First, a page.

We thank the referee for pointing out the very important reference, which we now have included at the appropriate position (new Ref. [48]), together with the following wording on page 14:
"This scaling is linear, corroborating the finding displayed in the last entry of Table I in [48], but in contrast to the observation of a logarithmic scaling in [13] for a nonlinear optical network."
In addition, we have changed the wording in the conclusions accordingly: "....could corroborate that under collisionfree subspace conditions, the maximum R{\'e}nyi entropy saturates as a function of mode number."
20) Page 20, "A generalized formula for the permanent has been found along similar lines [52, 53]." A pertinent reference might also be U. Chabaud, A. Deshpande, and S. Mehraban, QuantumInspired Permanent Identities, Quantum 6, 877 (2022).
We thank the referee for pointing out the very helpful reference by Chabaud et al, which is now included at the end of the first appendix by the sentence:
"Furthermore, it is worthwhile to note that different permanent identities have been proven in a quantum inspired way in [58]. The Glynn formula has, e.g., been proven using cat states."
2nd referee: We thank the referee very much for the careful reading of the ms and for pointing out open questions/remarks that we have taken care of as follows:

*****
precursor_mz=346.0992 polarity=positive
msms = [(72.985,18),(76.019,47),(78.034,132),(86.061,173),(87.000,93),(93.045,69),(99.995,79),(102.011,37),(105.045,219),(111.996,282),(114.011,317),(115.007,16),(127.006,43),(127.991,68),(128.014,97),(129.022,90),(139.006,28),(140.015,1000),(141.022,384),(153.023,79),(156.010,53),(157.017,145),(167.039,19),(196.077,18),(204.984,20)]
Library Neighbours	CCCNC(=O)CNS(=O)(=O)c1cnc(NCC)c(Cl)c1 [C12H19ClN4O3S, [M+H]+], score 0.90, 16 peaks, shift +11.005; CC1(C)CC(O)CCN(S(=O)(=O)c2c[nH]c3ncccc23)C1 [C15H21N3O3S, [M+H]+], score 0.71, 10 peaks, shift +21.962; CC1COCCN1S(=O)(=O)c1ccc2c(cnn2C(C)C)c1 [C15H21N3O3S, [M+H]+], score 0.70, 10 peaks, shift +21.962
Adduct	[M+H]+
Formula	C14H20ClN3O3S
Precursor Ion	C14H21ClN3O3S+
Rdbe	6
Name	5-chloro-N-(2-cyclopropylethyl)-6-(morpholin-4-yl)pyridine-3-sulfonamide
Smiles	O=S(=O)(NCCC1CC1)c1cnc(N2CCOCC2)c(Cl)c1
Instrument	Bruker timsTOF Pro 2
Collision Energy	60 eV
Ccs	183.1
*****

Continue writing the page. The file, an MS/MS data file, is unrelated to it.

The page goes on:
1) experiments performed already on Boson sampling etc.
A citation of a review of BS experiments (new Ref. [5]) is now included in the first paragraph, the end of which reads:
"A review of the many different variants of boson sampling and their experimental realization as well as its validation, including references to pioneering studies, is given in [5]".
2) experimental possibilities in implementing the research studied here in detail.
A discussion of a possible measurement scenario for the experimental determination of Renyi entropies, including new Ref. [43] has been added:
"An experimental approach to measuring R{\'e}nyi entropies employs the preparation of two copies of the same system and measuring the expectation value of the socalled swap operator. It has originally been devised to investigate quench dynamics in BoseHubbard type lattice Hamiltonians by Daley et al. [43]."
On behalf of all coauthors. Sincerely yours, Yulong Qiao
List of changes
0) We have introduced numbered sections that can be referenced to
1) page 2, first paragraph: inclusion of word “simple” such that sentence reads:
“....simple bucket detector.....”
2) page 2, at end of first paragraph:
“A review of the many different variants of boson sampling and their experimental
realization as well as its validation, including references to pioneering studies, is
given in [5]”.
3) page 2, second paragraph: We have deleted the formulation
“holy grail of the field”